' proposed but will be designed to har-
j monize with the general scheme of
. campus  development.    These  decis-
I ions were reached after the representatives of thc Depts. of Botany,
Forestry, and Horticulture had con-
jferred with the Imlversity architects
; and the Japanese consul.
The outstanding feature of the gar*
den will be the  beautifully  carved
Japanese  lantern,  IS feet high and
weighing  seven  and   one-half  tons.
The light for this elaborate monument
will be contained in a six sided glass
compartment in a bronze frame. The
Inscription to be placed on it will
be subject to the approval   of the
Board of Governors.
Dr. Inazo Nitobe was one of the
most brilliant Japanese statesmen
and was a member of the Japanese
House of Peers. He did splendid
service in developing Japanese-Canadian friendship before his death in
Victoria last year.
Mr. B. C. Nicholas and Col. Nelson
Spencer,   visiting   governors   to   the
University last month, also presented
their report to the Board.   After visiting all departments of the University,  the   governor*, expressed  satis-
. faction with what they had seen and
! offered particular praise for the Dominion Forests Products Laboratory.
The Board also discussed the estimates for 1935-36 and expects to place
them before the Minister of Education upon his return to Victoria.
Canadian Universities Much Gayer Than Oxford
But Cambridge Men Can Appreciate Our Coeds
British Debaters Interviewed by Campus Journalist Express Their
Views On Our University.
Robert Crichton, Oxford
Leslie T. Jackson, Cambridge
Microbe Hunting
Will be Discussed
At  the Institute
Saturday, Dec. 1, at 8:15, in Ap. Sc.
100 the Vancouver Institute will bo
addressed by Dr. D. C. B. Duff. The
speaker who is assistant professor of
Bacteriology at. the University of
British Columbia, will lecture on
"Hunting the Microbe." To illustrate this very modern topic Dr. Duff
has prepared a number of slides. Also
ha will augment his address with
several demonstrations.
The B. C. Electric provides buses
at Sasamat Street which go directly
to the University, and wait there until the close of the lecture.
Weird Operetta "Ruddigore"
Here in Three Months More
Musical Society to Present Another Gilbert and Sullivan
Once again Gilbert's cleverly cutting satire set to lilting
rhythms such as Sullivan alone can supply will deight musical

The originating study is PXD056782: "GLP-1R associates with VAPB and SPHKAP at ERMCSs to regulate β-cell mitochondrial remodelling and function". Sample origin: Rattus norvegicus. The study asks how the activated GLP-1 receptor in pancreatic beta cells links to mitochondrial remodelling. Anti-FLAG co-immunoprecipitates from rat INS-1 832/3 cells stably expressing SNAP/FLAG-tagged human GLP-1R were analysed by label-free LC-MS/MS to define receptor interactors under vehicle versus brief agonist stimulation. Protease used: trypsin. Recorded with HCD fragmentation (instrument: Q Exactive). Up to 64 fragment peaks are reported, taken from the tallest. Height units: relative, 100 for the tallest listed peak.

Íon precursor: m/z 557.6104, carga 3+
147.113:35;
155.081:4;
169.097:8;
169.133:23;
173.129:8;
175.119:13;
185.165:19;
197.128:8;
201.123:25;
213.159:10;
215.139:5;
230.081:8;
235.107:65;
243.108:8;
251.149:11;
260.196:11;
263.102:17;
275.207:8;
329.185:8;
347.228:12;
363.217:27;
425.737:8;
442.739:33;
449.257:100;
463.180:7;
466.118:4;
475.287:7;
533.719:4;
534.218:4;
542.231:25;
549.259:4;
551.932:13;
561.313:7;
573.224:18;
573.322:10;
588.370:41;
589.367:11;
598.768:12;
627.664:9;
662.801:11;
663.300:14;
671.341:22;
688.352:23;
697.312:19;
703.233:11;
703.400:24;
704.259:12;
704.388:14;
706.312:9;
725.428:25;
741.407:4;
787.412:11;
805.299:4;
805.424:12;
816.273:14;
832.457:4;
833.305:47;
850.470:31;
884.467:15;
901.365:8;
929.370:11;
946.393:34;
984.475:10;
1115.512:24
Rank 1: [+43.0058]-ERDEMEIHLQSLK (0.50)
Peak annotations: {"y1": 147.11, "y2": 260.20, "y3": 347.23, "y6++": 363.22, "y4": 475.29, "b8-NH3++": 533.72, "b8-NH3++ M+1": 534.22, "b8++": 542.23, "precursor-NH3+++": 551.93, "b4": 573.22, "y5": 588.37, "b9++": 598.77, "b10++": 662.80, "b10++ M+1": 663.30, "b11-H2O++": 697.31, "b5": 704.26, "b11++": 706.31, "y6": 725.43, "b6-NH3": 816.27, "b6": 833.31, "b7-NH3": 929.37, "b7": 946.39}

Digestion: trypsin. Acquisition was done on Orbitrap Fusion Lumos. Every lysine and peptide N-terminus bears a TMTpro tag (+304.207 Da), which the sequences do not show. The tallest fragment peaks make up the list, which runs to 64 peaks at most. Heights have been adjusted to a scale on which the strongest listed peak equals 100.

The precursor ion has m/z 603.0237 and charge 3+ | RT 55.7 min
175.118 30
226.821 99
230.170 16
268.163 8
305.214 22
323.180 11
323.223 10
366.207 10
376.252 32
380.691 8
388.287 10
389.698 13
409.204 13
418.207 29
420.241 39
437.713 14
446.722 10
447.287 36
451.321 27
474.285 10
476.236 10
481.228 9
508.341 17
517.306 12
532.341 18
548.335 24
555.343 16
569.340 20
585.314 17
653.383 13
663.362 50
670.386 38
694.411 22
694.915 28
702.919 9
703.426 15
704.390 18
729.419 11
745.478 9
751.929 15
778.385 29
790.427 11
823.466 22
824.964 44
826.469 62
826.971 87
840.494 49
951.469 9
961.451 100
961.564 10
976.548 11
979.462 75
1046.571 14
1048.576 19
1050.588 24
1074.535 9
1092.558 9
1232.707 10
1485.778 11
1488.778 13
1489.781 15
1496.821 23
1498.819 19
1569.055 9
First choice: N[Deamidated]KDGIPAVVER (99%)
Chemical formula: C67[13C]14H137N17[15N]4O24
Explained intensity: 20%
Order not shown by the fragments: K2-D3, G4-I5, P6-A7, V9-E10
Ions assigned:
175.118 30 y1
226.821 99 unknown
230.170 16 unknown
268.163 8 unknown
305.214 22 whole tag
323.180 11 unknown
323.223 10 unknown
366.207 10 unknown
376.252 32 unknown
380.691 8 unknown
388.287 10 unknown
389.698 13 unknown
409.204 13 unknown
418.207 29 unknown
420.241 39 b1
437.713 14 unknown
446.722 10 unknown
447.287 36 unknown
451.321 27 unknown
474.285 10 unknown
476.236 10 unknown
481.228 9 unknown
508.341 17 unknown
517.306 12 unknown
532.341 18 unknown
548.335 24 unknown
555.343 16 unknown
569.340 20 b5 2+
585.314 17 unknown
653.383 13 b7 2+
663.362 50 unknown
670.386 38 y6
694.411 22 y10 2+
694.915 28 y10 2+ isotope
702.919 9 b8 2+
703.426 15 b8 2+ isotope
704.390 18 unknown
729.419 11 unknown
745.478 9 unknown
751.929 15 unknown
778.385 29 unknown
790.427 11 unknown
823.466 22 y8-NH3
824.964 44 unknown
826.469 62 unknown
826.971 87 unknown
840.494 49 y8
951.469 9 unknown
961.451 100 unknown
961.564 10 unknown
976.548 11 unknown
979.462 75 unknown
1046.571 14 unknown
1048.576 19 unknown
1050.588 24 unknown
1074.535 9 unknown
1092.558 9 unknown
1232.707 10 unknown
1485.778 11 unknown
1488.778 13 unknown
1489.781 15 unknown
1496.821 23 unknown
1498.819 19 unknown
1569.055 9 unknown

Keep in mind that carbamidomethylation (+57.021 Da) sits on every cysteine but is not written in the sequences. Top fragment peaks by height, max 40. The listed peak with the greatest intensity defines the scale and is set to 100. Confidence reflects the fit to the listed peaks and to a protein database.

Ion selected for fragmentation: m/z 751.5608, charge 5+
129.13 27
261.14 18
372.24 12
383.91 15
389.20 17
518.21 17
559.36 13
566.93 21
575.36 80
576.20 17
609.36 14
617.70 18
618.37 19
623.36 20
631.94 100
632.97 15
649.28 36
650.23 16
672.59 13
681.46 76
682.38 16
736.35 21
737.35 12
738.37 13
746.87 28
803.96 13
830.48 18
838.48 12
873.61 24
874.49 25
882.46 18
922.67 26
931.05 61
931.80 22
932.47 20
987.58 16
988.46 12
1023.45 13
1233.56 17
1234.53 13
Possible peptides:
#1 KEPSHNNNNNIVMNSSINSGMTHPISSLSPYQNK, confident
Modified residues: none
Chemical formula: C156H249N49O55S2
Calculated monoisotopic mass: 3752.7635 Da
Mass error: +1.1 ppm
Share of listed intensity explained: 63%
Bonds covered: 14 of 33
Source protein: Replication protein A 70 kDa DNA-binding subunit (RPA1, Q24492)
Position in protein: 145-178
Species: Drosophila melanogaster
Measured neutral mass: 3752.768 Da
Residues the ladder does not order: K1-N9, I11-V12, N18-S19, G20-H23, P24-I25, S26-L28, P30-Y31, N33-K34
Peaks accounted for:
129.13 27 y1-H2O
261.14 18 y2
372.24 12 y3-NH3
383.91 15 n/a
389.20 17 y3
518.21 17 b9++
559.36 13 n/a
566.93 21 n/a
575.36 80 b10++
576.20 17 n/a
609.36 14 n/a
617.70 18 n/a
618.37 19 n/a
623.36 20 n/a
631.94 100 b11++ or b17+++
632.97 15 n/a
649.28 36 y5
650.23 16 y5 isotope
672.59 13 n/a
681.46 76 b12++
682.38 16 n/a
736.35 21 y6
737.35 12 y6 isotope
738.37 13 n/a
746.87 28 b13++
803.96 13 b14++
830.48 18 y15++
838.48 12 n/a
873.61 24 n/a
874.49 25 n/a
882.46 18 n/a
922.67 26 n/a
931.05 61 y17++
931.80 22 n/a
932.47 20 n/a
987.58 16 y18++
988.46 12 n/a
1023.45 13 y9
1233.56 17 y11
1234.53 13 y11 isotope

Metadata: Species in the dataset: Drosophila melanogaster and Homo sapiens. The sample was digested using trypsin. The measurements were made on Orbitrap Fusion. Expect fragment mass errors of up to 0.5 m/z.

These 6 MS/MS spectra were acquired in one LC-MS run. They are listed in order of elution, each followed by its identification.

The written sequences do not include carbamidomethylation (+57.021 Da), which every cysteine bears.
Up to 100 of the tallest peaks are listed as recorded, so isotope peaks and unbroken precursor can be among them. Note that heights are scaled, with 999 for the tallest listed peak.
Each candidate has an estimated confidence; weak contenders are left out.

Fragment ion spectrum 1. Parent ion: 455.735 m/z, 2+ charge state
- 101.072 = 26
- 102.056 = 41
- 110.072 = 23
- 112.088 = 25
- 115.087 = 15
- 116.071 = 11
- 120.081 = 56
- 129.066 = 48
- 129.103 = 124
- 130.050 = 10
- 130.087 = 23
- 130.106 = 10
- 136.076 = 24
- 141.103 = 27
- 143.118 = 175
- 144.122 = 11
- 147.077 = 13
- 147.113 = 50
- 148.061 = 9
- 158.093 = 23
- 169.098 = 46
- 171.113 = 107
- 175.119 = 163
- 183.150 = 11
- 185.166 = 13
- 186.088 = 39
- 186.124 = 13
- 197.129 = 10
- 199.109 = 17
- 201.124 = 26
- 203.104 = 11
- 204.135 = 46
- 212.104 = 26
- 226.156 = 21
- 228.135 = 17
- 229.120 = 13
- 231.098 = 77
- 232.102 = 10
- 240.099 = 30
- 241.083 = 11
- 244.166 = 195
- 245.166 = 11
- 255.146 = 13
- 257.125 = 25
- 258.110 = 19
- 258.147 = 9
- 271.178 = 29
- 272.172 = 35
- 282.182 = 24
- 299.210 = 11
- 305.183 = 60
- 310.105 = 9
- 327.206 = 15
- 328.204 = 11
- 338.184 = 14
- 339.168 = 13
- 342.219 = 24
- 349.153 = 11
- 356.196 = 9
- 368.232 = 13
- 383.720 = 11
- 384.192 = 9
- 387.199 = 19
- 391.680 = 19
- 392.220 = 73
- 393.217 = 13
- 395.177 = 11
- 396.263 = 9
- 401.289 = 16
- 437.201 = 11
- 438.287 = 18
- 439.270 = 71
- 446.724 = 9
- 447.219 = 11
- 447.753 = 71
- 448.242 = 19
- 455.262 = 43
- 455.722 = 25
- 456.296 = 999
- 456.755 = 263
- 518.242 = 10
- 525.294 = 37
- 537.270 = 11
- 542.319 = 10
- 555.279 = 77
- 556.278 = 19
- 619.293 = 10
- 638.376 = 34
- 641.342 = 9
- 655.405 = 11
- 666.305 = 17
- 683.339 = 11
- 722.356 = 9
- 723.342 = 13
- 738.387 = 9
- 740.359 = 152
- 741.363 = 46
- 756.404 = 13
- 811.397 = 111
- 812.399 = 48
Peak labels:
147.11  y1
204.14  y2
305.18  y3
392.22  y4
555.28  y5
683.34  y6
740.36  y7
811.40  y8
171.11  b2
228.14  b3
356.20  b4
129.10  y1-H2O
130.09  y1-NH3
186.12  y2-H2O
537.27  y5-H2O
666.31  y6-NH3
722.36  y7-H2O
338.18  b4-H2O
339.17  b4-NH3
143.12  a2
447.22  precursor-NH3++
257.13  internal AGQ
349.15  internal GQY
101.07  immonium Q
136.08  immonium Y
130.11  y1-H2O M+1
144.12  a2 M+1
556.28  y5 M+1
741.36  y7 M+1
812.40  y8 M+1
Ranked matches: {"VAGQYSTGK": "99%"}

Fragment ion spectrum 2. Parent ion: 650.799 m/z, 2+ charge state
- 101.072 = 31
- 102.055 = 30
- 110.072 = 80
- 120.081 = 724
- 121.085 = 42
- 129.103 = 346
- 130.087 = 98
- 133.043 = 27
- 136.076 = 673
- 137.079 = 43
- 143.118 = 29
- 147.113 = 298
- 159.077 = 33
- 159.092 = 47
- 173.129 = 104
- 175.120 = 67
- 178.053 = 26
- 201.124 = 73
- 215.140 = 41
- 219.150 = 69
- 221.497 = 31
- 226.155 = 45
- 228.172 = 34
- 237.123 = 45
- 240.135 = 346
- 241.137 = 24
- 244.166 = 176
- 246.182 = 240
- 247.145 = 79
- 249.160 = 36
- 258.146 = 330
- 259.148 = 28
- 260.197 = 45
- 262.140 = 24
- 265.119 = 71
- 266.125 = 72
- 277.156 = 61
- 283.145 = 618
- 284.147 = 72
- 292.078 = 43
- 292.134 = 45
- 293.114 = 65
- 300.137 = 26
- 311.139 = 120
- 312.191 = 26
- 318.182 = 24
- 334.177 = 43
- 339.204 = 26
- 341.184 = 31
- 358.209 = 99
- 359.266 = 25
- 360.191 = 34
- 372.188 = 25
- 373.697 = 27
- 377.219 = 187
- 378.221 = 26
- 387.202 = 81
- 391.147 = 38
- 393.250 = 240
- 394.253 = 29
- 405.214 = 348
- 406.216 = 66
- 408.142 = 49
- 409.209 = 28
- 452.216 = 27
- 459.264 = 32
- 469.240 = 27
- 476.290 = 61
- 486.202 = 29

audiences, lor this year's Musical Society production, according
to official announcement, will take the form of the operetta
Not Well Known , ed lives happily ever afterwards.
Ruddigore is not as well known as One of the dramatic highlights of
many of its brother works, but, even, the Pl°* *■ unfolded when the por-
so, has gained a high place in the, t«»its °* Sir Ruthven's ancestors come
estimation of those who are well
versed in the field of light opera.
It  is particularly fitting  that the
Musical Society, after a successful
production of the Mikado, should attempt Ruddigore, because it is next in
line in the natural sequence of Gilbert
and Sullivan works, being intorduced
to the English stage in 1887 just two
years after the first presentation of
the Mikado.
Musician's Opera
Ruddigore has often been referred
to as the Musician's Opera because
of its outstanding orchestral setting.
The     score     contains     imaginative
Friday, Nov. 30
8:15    p.m.,    British    Debate,
U.B.C.  vs.    Oxford-Cambridge,
Crystal Ballroom, "Pacifism."
Saturday, Dec. 1
9:00 p.m., Senior A Basketball,
Varsity vs, Adanacs, Varsity
Gym. Senior A Girls vs. Macs;
Dance after the game, 10 to 12.
8:15 p.m., Arts 100, Vancouver
Institute, Professor D. C. B.
Duff, "Hunting Microbes,"
to life to reprimand him for his laxity in fulfilling the requisites of the
Music Outstanding
The musical repertoire, in keeping
with the spirit of fantastic humor, is
often weird and ghostly. Unusual
chromatic harmony is indulged in by
the versatile composer.
There are also many attractive melodies to appeal to the ear of the music lover" one of the most beautiful
being a madrigal quartet which surpasses in its expressive and tender
quality a simillar work which delighted Mikado audiences last year.
Then too, there are the fragile bits
touches of a somewhat subtle descrip
tlon, little twists of rhythm tiny dabsi • of*™iii«toI^"'*friwlM^ which are
of color, which make an effect upon sq cnaracterisUc of Gilbert and Sulli.
the connaisseur. van comedy,
Ruddigore,   or   the  Witch's   Curse,
had  a fairly  prosperous career,  en-! Imaginative Work
joying a continuous premier run of Ruddigore, although not one of the
eight months, it is intended to satir- most continuously effective of the Sa-
izo the "transpontine" type of melo- I voy operas, can boast qualities of im-
drama which was in vogue in London agination to which none of the others,
Canadians Offered
Chinese Scholarship
Prevost Henry of Lingnan University, Canton, China, has communicated with the S.CM. concerning
scholarships to be offered to Cna-
adian men in their second or third
year Arts, entitling them to free room
and tuition at Lingnan, commencing
Feb.  1,  1935, for one calendar year,
The scholarship is offered to young
men of good character who have an
interest in inter-racial goodwill and
who are of a good scholastic rating.
Many American Students There